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Is 1031 allowed on recently inherited property?

Technical topics regarding tax preparation.
#1
Wiles  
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Two brothers each own 25% of bare land held for investment purposes. Their father owns the other 50%, which is also held for investment purposes.

The father passed away in 2017 leaving the property to the two brothers equally. During the father's trust administration, the brothers were approached by a prospective buyer. The trust's 50% interest in the property was transferred to the two brothers in July 2019 and two months later went into contract with the buyer.

The brothers each desire to do a 1031 exchange. They have appreciation in both their original interest and in the inherited interest.

Is there a problem exchanging the inherited interest because they did not hold it 'long enough' prior to selling it?
Last edited by Wiles on 13-Sep-2019 4:24pm, edited 1 time in total.
 

#2
Doug M  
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I would argue that the property was owned by the brothers on the date father passed. Was there any reason why it took so long to transfer title? Was it a question of ownership, etc? Or just the trust admin/probate process?
 

#3
Wiles  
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Just trust admin process took a while. Nobody was in any hurry. Brothers knew they wanted to sell the property all along and were waiting for a buyer to make this task a priority.
 

#4
Doug M  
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In the realm of "holding periods" the date acquired would be date of death. If mom dies on 1/10/18 and the property is distributed to the beneficiary 7/10/19, you would use 1/10/18 as date acquired.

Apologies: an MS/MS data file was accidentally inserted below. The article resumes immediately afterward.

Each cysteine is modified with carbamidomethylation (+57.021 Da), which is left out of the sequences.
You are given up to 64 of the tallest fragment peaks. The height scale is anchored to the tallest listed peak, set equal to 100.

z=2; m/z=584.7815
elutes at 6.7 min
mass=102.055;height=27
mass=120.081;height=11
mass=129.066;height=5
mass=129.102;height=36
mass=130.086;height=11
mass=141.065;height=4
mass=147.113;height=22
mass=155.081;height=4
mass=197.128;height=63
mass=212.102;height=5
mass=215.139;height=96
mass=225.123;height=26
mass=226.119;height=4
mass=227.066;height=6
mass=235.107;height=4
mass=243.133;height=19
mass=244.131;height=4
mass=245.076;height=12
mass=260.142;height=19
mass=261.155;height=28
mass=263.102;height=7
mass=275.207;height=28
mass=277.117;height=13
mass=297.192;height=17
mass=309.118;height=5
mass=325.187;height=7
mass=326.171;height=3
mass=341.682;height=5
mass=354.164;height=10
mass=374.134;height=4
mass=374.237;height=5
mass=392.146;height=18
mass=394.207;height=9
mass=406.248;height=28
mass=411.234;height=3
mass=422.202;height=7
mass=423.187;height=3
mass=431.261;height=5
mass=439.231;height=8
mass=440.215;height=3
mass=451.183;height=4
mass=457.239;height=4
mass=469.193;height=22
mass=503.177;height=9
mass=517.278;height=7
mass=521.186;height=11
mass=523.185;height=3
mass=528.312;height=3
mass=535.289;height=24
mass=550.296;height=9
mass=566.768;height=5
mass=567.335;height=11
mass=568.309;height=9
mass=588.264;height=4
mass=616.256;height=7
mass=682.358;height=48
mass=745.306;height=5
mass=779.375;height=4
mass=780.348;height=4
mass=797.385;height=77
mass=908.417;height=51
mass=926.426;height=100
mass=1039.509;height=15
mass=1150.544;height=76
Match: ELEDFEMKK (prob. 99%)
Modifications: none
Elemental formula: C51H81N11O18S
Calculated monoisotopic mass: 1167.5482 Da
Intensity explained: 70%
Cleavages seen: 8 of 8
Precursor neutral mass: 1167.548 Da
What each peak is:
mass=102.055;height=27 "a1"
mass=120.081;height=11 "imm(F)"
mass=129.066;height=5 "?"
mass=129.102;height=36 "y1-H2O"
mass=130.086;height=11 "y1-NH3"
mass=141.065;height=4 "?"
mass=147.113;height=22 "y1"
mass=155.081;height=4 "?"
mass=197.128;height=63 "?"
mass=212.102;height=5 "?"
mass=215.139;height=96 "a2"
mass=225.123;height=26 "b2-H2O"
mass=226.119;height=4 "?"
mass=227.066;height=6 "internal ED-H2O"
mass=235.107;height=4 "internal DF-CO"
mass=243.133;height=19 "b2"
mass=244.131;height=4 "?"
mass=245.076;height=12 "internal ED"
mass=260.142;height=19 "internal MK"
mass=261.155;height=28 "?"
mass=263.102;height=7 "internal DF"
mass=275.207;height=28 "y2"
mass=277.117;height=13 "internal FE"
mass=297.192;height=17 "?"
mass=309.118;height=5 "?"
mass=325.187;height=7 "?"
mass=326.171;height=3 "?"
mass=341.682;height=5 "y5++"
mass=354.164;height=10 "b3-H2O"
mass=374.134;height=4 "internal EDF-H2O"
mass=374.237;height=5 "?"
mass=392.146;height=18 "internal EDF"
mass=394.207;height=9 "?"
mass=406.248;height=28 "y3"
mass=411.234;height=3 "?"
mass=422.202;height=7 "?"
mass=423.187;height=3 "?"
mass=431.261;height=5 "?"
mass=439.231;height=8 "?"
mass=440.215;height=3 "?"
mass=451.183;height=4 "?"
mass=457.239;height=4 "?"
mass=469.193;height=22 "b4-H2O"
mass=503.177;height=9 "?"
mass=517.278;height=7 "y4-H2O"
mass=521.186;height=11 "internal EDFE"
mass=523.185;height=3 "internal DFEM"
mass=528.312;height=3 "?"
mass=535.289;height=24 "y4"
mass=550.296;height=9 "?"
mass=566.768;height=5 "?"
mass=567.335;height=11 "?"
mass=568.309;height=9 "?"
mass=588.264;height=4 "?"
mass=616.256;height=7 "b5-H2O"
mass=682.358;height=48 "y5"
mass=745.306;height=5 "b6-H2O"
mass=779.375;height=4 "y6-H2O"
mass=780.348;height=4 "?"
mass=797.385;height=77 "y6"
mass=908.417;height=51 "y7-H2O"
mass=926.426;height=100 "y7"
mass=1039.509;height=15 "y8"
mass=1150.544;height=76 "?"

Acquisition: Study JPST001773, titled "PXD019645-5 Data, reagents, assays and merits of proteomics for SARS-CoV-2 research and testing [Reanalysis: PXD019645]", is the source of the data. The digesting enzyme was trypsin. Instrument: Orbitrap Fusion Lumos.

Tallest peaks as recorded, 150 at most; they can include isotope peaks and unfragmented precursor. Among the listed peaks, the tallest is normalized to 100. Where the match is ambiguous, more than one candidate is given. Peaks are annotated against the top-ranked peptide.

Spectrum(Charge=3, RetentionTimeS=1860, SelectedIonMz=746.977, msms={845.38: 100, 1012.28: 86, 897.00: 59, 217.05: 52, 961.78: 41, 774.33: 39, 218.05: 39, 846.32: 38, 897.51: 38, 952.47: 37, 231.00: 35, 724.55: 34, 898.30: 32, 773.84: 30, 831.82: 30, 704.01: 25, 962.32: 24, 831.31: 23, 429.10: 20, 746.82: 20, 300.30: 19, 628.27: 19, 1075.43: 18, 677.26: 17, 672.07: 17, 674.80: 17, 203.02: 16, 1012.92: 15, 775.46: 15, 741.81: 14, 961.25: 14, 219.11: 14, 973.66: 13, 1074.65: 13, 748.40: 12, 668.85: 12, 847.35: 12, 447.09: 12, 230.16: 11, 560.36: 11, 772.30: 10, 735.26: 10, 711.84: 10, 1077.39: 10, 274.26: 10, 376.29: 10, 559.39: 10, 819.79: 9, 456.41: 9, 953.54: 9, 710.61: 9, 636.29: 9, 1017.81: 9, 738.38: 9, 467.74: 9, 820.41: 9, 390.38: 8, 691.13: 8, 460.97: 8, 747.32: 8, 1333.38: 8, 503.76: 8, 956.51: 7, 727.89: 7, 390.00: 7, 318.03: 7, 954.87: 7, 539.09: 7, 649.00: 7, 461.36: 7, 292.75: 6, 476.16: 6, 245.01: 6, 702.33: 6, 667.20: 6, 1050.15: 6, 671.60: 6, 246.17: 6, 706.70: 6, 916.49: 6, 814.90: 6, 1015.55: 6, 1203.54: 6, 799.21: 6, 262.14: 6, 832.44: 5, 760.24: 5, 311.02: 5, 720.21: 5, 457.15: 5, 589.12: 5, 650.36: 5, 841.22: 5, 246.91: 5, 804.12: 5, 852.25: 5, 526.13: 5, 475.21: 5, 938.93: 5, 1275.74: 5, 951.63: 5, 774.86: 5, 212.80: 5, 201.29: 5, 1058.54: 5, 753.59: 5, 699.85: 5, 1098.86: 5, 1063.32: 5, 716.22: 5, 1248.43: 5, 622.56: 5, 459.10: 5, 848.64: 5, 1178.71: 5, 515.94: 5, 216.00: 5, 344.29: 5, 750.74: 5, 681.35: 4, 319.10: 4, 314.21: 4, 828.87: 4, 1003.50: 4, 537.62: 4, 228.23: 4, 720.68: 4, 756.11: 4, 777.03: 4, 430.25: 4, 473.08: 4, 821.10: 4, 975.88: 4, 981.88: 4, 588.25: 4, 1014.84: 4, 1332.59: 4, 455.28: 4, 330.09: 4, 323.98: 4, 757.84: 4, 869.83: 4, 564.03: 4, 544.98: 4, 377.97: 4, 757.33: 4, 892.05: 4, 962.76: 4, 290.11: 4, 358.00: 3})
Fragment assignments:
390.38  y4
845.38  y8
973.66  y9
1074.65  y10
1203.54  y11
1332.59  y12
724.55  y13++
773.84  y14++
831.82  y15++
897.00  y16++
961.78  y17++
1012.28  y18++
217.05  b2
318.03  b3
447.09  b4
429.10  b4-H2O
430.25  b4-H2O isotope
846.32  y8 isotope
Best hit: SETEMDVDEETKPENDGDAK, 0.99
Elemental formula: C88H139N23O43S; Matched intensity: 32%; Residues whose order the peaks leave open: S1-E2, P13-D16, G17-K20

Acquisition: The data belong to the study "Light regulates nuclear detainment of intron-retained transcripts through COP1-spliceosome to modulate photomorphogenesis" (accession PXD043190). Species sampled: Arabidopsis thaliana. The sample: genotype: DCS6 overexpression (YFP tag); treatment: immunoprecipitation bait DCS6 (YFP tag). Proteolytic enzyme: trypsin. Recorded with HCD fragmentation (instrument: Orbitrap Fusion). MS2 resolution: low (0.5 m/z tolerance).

#5
sjrcpa  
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Inherited property is deemed to be held long-term.
 

#6
Wiles  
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Yes. But that is for purposes of determining LTCG vs STCG. The same is true for property distributed out of a partnership.

The holding period rules for purposes for qualifying for a 1031 exchange are different.
 

#7
Doug M  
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Aren't the two brother's getting K-1's (2017/2018/2019) with rental real estate income from this property?
 

#8
Doug M  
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One other thought. Bifurcate the sale into two separate transactions on the 1040?
 

#9
Wiles  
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Why?
 

#10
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I think what Doug is getting at is that the inherited portion might not have a lot of gain imbedded in it, so if these guys want to cash out the inherited portion, because they don’t want to maintain such a large investment in, say, one replacement property, perhaps they could do that. They might want to diversify out into other asset classes. Or, he might be suggesting that you could do two exchanges. If one exchange gets busted (the inherited one), the gain might be lower than it would be if the all properties were exchanged in a single exchange. Just guessing.